Xiaopeng Zong^{1} and Weili Lin^{1}

Pathological changes of penetrating arteries (PAs) may be an important contributing factor of cerebral small vessel disease (SVD). Measurement of PA flow velocity and diameter with phase contrast (PC) MRI remains challenging due to the presence of strong partial volume effects. Here we propose model-based analysis of complex difference (MBAC) images to quantify diameter and velocity of PAs. We demonstrated the accuracy of the MBAC method with simulation and phantom studies. In vivo PA diameter and velocity were obtained for the first time. The MBAC method may serve as a useful tool for understanding the etiopathogenesis of SVD.

Assuming vessel perpendicular to the imaging slice, the image from PC-MRI is given by:

I(x,y)=[S_{t}+S_{0}·e(*v*)·exp(i*πv*/VENC)]*sinc(k_{x,max}x)*sinc(k_{y,max}y),
(1)

where * denotes convolution, k_{x,max}
and k_{y,max} are the largest
measured k-space coordinates, S_{t} and S_{0} are the
surrounding tissue signal and blood signal without flow effect, respectively, e(*v*) is flow-induce signal enhancement factor. The velocity spatial distribution is expected
to follow a laminar pattern in PAs.^{3} S_{0} can be inferred from the signal of nearby WM
after correcting for T_{2}^{*}, T_{1}, and water
content differences. In order to
apply MBAC, two images are acquired with the velocity encoding gradient on and
off (VENC=∞),
respectively. Model CD and phase contrast images are calculated based
on Eq. (1), where e(*v*) can be obtained via Bloch simulation. The model images are fitted to measured CD and PC images to extract mean
velocity (*v*_{mean}) and diameter.

MBAC were performed on simulated, phantom, and *in vivo* images to systematically
evaluate its performances. Simulated
images were obtain by adding Gaussian white noise
to images calculated from equation (1).
The noise level and model parameters matched with in vivo condition. Phantom and in vivo images were acquired on a Siemens
7T human MRI scanner with a single slice PC MRI sequence. The phantom consisted
of a water-filled polyimide tube with ID/OD = 0.165/0.305 mm penetrating a water-filled
plastic cylinder. The flow rate was
controlled by a syringe pump to achieve desired *v*_{mean}. In vivo
images were acquired for quantifying PA diameter and velocity in centrum
semiovale in 6 healthy volunteers aged 21–41, with approval by the IRB.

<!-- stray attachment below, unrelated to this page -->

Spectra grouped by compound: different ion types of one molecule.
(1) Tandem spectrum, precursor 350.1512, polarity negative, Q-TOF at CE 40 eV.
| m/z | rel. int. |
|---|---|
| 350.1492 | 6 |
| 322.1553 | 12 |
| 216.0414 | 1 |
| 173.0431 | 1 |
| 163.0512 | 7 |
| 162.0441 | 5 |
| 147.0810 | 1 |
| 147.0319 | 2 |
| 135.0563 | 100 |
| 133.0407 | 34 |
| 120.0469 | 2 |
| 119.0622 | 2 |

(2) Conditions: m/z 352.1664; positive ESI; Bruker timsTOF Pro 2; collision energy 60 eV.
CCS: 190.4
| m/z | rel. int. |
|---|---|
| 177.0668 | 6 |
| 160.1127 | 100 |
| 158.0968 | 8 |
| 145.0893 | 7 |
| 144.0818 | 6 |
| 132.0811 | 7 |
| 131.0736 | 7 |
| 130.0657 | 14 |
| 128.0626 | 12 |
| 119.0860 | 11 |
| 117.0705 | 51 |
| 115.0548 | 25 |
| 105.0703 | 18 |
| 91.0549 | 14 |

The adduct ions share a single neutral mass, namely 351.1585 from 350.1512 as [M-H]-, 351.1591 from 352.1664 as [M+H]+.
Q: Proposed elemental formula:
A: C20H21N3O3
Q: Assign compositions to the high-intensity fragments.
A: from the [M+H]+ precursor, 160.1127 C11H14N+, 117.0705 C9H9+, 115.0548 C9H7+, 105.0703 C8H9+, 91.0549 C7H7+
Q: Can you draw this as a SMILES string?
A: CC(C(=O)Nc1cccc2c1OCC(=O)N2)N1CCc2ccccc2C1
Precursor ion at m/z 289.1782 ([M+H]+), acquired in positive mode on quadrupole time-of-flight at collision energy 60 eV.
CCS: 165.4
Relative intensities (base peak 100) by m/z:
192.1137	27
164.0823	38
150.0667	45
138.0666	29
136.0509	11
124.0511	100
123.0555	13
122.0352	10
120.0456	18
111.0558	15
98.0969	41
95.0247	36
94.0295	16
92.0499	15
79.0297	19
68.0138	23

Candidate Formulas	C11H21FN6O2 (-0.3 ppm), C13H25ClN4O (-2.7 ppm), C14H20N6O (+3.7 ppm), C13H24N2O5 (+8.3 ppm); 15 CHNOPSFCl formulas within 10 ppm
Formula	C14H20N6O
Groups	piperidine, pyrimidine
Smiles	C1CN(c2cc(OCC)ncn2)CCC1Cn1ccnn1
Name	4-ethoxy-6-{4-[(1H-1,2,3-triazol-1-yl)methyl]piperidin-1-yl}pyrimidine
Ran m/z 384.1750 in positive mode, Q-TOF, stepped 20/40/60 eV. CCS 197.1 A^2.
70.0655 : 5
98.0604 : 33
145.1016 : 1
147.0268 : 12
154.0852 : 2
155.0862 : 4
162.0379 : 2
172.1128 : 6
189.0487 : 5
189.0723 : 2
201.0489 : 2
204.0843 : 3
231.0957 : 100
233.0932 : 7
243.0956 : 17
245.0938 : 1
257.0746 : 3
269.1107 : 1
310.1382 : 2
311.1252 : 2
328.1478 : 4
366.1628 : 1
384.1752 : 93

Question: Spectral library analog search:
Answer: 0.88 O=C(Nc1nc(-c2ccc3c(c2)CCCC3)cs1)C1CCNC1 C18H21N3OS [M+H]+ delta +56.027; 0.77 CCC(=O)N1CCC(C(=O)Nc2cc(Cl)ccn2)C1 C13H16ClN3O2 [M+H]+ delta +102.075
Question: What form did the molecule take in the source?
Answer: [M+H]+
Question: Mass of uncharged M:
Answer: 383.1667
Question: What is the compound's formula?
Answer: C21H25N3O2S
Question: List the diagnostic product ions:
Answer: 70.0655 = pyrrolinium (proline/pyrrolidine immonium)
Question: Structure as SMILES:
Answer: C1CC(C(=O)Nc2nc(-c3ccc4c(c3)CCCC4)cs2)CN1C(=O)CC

The sequence
parameters were: VENC=4 cm/s; resolution=0.3125×0.3125×2 mm^{3}; TE/TR=15.7/30
ms; NA=15; FA=45^{o}. Images were
interpolated to 0.1563×0.1563 mm^{2} voxel size by zero filling in k-space. The PA orientations were calculated from that
of overlapping PVS visualized with a 3D T_{2}-weighted sequence.^{4}

**RESULTS**

Figure
1 compares noise-related errors of fitted vmean
and diameter for MBAC and MBAP at different *v*_{mean}
and partial volume fraction (PVF). PVF
is calculated relative to the volume of a single voxel. The standard deviation (SD) increases with
decreasing *v*_{mean} and PVF. The SDs for MBAC are generally much smaller
than MBAP at same *v*_{mean}
and PVF.

The
differences between mean fitted and true *v*_{mean}
and D results are shown in Fig. 2(A), showing <10% error when true vmean ≥ 1 cm/s and increased
error at lower velocity of 0.8 cm/s. The
SDs of fitted *v*_{mean} and D
increases monotonically with decreasing velocity, as shown in Fig. 2(B). The tilt of vessel from being perpendicular
has a strong effect on the accuracy, as shown in Fig. 3. The errors increase linearly with tilt angle
until reaching a plateau between 2.5^{o}-5.2^{o}.

Totally 234 PAs were visualized *in vivo* in
the 6 subjects, among which 17 were approximately perpendicular to the slice (tilt<5°). An example of the visualized PAs and fitted
model images are shown in Fig. 4. The
mean (SD) *v*_{mean} and D of the 17 PAs are 1.08 (0.39) cm/s, and 0.17 (0.05) mm,
respectively.

1. Fisher CM. The arterial lesions underlying lacunes. Acta neuropathologica. 1968;12:1-15

2. Hoogeveen RM, Bakker CJ, Viergever MA. Mr phase-contrast flow measurement with limited spatial resolution in small vessels: Value of model-based image analysis. Magn Reson Med. 1999;41:520-528

3. Avila K, Moxey D, de Lozar A, Avila M, Barkley D, Hof B. The onset of turbulence in pipe flow. Science. 2011;333:192-196

4. Zong X, Park SH, Shen D, Lin W. Visualization of perivascular spaces in the human brain at 7t: Sequence optimization and morphology characterization. Neuroimage. 2016;125:895-902

5. Pesce C, Carli F. Allometry of the perivascular spaces of the putamen in aging. Acta neuropathologica. 1988;76:292-294

Figure 1. Color maps of the standard
deviations of fitted *v*_{mean} (A)
and
D (B)
as a
function of true vmean and partial volume fraction. The left and
right panel corresponds to MBAC and MBAP results, respectively. A log scale was used in the color maps to
accommodate the large range of values.
The parameter a in the color bar is equal to 5 cm/s and
2 mm in
(A) and (B), respectively. Overall, the
MBAC method results in smaller standard deviations and systematic errors than
MBAP.

Figure 2. (A) Percent differences between
fitted and true *v*_{mean} and
diameter (*D*) at
different true *v*_{mean}, obtained
with MBAC. (B)
Standard deviations of fitted *v*_{mean} and *D* over repeated scans under the same conditions. The SDs were normalized by corresponding
true values.

Figure
3. Percent differences between fitted and true *v*_{mean} and
diameter (*D*) at
different angles between the vessel and the normal direction of the slice.

Figure 4: (A) shows representative
magnitude image acquired with PC-MRI in CSO.
(B) and (C) are magnified magnitude and phase images, respectively, of
the region enclosed by the rectangle in (A).
Red circles enclose PAs. (D): An
example of the imaginary and real parts of the complex difference images
(left) and corresponding best-fit
MBAC images
(right).